Finance Attitude - 5 Key Benefits of a Robo-Adviser
Robo-adviser is an automated online wealth management service or a class of digital online financial institutions that offer financial advice or investment management tips online with minimal human intervention. The algorithms are executed by software to allocate, manage and optimize clients’ assets. Being online, however, does not make it less effective and ideal financial institution as it has almost all the aspects of the physical human involvement.
Finance Attitude - 6 Key Factors to Consider Before Making a Private Equity Investment
Private equity refers to investments funds structured as limited partnerships that are not listed on a public exchange and its investors include large institutional investors, wealthy individuals, and university endowments.  
Finance Attitude - Top 4 Best Commodities to Invest in 2018
Commodity trading involves trading in commodity derivatives and spots. Commodity trading is very volatile and so investors should take relevant precautions before they enter into it. Commodity trading can help an investor to diversify their portfolio. It is an ideal investment that can significantly hedge you against the risk of inflation. Commodities traded mostly include agricultural products, minerals, and fossils.  
Finance Attitude - 5 common types of financial swaps
5 Common Types of Financial Swaps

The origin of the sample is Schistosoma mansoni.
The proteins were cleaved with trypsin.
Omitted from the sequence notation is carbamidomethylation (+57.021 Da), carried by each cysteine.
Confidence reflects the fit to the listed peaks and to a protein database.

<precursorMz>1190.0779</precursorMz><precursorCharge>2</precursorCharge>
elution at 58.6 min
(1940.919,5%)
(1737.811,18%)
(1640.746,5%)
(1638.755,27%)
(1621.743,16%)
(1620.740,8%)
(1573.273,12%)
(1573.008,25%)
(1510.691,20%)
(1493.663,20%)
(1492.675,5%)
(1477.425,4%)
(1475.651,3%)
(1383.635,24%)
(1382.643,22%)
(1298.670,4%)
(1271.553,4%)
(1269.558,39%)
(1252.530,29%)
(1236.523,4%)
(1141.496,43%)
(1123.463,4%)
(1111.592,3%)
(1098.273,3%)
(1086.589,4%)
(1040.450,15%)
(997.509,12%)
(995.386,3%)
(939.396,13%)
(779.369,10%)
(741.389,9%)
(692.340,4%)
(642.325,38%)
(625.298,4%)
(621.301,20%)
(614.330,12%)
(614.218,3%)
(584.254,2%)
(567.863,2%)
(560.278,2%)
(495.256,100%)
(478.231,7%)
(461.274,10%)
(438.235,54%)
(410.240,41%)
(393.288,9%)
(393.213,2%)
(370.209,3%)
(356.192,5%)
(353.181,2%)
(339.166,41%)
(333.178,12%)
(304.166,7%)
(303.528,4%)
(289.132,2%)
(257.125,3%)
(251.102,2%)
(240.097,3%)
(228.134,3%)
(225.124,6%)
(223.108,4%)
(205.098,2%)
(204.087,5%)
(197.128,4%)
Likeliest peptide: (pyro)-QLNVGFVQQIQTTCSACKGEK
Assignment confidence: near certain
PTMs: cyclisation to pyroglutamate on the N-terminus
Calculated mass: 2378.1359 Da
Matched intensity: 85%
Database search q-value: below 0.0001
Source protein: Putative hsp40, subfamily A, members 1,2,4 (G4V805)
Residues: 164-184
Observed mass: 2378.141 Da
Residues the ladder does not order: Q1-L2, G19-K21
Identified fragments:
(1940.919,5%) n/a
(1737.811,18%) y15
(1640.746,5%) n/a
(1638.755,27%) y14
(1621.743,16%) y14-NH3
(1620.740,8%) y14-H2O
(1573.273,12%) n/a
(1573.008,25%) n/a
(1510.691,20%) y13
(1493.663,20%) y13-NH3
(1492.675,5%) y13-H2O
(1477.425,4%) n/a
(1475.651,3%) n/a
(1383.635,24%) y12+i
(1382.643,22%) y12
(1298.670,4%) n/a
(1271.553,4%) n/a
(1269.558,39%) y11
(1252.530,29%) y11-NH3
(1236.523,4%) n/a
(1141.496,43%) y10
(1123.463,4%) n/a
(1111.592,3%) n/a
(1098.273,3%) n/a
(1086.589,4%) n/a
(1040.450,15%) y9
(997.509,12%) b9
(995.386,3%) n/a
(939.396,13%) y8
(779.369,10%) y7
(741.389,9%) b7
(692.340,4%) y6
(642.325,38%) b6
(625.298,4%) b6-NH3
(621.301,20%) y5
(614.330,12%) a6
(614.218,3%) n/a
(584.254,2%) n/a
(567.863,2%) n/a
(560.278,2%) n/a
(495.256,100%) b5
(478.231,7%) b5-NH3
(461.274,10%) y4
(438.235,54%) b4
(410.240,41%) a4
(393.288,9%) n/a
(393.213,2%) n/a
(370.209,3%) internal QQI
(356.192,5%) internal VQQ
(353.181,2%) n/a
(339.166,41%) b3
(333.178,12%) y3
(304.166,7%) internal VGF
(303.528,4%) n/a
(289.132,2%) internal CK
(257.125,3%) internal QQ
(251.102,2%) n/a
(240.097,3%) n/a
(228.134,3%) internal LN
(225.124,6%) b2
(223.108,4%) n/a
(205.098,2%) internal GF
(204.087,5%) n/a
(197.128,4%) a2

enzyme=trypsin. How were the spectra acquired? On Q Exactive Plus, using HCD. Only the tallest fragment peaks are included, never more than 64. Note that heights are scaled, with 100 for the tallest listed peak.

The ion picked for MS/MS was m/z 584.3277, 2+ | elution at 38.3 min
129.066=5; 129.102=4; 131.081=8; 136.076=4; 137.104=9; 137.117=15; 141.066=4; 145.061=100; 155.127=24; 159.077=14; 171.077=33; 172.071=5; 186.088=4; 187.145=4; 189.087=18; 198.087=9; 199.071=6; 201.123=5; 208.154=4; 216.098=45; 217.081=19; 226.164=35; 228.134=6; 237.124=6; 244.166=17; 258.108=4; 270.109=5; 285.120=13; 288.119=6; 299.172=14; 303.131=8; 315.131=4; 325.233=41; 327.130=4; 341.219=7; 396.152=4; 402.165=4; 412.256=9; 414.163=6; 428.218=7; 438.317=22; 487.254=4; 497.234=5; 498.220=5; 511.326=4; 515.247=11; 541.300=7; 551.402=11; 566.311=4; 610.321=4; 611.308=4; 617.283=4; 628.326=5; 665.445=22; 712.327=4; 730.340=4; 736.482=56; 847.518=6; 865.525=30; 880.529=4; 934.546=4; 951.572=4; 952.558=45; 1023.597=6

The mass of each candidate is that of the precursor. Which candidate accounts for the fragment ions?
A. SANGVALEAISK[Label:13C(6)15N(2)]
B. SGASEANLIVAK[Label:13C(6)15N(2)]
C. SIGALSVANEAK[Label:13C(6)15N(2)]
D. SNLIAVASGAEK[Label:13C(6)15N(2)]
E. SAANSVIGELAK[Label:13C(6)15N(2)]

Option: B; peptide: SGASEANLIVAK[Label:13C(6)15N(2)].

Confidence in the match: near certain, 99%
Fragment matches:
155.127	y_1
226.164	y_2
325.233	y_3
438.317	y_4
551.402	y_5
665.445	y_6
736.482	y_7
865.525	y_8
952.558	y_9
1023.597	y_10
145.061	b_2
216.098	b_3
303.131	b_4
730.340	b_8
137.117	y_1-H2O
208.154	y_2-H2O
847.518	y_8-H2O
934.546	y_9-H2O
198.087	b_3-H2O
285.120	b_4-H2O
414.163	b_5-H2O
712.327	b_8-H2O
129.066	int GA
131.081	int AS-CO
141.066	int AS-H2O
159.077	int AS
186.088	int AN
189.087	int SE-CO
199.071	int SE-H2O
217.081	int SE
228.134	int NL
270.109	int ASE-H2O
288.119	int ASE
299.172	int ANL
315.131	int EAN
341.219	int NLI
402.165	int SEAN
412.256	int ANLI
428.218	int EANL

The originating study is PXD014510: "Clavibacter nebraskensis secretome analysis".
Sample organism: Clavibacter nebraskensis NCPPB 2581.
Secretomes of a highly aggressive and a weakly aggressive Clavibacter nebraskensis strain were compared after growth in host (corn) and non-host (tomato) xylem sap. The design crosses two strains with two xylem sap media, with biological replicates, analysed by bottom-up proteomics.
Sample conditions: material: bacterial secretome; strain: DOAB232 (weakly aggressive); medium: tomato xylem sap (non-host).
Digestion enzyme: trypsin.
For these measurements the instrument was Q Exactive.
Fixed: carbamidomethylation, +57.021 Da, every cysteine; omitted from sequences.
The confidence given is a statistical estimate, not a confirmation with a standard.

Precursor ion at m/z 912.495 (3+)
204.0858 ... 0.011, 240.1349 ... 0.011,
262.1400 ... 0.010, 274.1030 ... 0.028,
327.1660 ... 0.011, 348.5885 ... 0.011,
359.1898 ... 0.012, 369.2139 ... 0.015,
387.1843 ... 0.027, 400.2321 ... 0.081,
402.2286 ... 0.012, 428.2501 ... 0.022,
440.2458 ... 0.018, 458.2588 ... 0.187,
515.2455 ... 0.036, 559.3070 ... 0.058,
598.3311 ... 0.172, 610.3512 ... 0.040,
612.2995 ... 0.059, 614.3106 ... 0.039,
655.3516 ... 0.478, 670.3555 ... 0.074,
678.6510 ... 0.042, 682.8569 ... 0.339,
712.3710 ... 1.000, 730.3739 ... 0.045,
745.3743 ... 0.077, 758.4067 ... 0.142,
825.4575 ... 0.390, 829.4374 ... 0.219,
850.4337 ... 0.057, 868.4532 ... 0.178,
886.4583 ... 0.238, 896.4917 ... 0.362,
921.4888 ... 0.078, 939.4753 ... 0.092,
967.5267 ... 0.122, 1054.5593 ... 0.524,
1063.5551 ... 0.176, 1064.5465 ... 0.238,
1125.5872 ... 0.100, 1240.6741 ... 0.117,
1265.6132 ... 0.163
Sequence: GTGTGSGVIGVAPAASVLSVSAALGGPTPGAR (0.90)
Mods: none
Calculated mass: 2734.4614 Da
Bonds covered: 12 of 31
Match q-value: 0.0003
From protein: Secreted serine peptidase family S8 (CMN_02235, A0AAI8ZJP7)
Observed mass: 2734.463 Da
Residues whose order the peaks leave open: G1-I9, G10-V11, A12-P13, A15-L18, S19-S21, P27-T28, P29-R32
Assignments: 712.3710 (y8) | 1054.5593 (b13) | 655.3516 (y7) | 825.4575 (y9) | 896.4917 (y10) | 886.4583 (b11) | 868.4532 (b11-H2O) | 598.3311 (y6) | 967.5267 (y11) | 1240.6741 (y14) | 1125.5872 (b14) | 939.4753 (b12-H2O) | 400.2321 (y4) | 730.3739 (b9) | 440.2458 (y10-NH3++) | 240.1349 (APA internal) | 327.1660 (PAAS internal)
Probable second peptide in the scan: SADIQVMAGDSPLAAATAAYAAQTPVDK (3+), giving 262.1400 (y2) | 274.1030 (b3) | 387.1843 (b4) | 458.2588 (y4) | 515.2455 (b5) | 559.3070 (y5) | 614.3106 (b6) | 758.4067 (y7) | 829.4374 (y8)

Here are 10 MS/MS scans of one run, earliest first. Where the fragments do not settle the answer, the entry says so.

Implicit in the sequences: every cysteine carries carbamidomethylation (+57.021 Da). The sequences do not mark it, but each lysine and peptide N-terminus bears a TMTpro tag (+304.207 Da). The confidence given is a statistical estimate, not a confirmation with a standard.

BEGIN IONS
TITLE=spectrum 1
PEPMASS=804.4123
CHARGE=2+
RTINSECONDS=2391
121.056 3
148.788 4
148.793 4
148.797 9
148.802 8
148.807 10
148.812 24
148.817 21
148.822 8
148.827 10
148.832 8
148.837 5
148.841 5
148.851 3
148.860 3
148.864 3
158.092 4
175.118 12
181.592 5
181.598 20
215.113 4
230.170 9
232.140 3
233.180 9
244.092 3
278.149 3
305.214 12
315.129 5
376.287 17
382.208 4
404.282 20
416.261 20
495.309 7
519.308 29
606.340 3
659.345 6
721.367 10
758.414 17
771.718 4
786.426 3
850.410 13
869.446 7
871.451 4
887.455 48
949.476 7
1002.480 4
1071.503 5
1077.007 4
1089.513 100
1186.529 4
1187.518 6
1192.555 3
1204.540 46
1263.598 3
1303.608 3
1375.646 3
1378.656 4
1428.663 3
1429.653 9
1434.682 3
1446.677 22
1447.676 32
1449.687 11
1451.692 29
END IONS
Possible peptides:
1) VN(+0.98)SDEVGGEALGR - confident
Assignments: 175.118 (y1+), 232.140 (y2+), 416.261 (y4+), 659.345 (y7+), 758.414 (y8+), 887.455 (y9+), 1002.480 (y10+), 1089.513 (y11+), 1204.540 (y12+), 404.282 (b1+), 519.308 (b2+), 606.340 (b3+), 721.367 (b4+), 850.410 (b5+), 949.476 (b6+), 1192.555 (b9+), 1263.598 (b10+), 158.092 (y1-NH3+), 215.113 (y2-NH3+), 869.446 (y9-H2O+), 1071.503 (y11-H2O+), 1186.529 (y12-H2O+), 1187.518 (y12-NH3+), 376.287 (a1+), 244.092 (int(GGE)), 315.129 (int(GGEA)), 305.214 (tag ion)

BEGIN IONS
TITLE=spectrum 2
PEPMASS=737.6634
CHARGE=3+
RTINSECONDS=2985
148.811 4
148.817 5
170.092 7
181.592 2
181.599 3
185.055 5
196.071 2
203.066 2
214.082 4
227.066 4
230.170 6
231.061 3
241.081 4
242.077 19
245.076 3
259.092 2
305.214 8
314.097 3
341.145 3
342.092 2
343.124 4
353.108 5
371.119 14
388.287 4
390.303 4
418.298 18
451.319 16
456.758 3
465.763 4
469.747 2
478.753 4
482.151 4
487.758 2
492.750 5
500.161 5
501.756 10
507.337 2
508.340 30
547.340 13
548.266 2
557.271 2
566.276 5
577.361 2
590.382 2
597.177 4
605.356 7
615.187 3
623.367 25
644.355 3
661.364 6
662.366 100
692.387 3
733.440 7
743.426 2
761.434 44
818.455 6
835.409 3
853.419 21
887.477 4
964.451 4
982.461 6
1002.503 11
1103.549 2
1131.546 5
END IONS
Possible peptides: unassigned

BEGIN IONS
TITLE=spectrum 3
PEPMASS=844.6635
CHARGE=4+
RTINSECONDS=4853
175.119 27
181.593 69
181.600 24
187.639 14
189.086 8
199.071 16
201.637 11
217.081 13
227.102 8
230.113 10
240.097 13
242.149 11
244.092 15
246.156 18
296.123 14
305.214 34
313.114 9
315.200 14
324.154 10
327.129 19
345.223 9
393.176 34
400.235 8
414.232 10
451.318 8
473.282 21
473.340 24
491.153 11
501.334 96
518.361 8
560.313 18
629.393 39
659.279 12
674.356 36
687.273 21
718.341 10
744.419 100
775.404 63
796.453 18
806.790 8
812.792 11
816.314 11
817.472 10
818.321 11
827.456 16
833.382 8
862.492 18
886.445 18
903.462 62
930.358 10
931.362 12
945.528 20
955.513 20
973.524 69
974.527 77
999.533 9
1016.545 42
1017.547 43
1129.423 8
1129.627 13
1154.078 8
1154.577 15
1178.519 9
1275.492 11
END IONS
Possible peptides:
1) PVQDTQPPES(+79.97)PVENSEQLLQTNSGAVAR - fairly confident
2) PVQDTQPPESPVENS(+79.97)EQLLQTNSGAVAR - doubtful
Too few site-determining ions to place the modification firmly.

A swap is an act of exchanging one thing for another. In finance, swaps are derivatives wherein two counterparties exchange financial instruments. The swaps can involve an exchange of a series of cash flows of one party’s financial instrument for those of the other party’s financial instrument over a specific period of time. Swaps are mutual agreements that are easy to design and customize over the counter. They offer great flexibility that leads to many swap variations with each serving a given purpose. Reasons why parties agree to such arrangements: If their investments or repayment objectives change If it is beneficial financially to switch, to a new or alternative stream of cash flows compared to the existing ones To hedge against risks such as mitigation risks associated with a floating rate loan repayment. Here are the 5 common types of financial swaps: 1.    Interest Rate Swap This is the most popular type of swaps. An interest rate swap is a contract between two parties to exchange a stream of future interest payments based on the principal amount. The parties exchange floating interest rate for a fixed rate or vice versa to increase or reduce exposure to interest rates volatility to obtain a marginally lower rate than would have been possible without the swap. It can also involve the exchange of one floating rate for another and usually occurs only to change the type or tenor of the floating rate index usually called basis swap. It usually occurs if a company can obtain a loan easily at one type of interest rate but prefers a different type of rates. 2.    Currency Swaps Currency swaps involve the exchange of interest and in some cases of full exchange of principal amounts in one currency for the same but in another currency. It is also referred to as cross-currency swap as it involves foreign exchange transaction. It is a very flexible method of foreign exchange as maturities of the currency swaps are negotiable for at least 10 years. The interest rates can be floating or fixed and the exchange can be fixed vs. fixed, floating vs. floating and fixed vs. floating. The swap helps to hedge against interest rates and forex rates fluctuations for long-term investments. 3.     Commodity Swaps A commodity swap is a financial derivative agreement where two parties agree to exchange cash flows which are reliant on the underlying commodity price. This swap is most common among people who use raw materials to produce finished products. It is used to hedge against the price of a commodity. It consists of a floating-leg component and a fixed-leg component where the floating-leg component is attached to the market price of the underlying commodity or agreed upon commodity index and the fixed-leg component is specified in the contract. These swaps are settled in cash but the physical delivery is predetermined in the contract. 4.    Credit Default Swaps The credit default swap offers insurance in the event that third-party borrower defaults. It helps transfer between two or more parties the credit exposure of fixed income products. The swap buyer makes payment to the swap seller until the date of the maturity of the contract. The seller in return agrees that they will pay the buyer the security premiums in addition to all interest payments that would have been paid between that time and the security maturity date in the event that the debt issuer defaults. 5.    Equity Swaps An equity swap is a financial derivative contract where two counterparties agree to exchange a set of future cash flows at set date’s n the future. The two cash flows are known as legs of the swap. The legs of the swap include the floating leg which is pegged to a floating rate such as LIBOR and the other leg component is the equity leg which is based n the performance of either a share of stock or a stock market index. Equity swaps help avoid transaction costs such as tax, limitations on leverage and get around policy governing a particular type of investment that an institution can grasp. Summary Swaps can be designed and structured in different ways to meet the needs of all the parties as they are offered over the counter (OTC). However, they are unregulated and so every investor should fully understand the implications of the swap before they enter into the contract.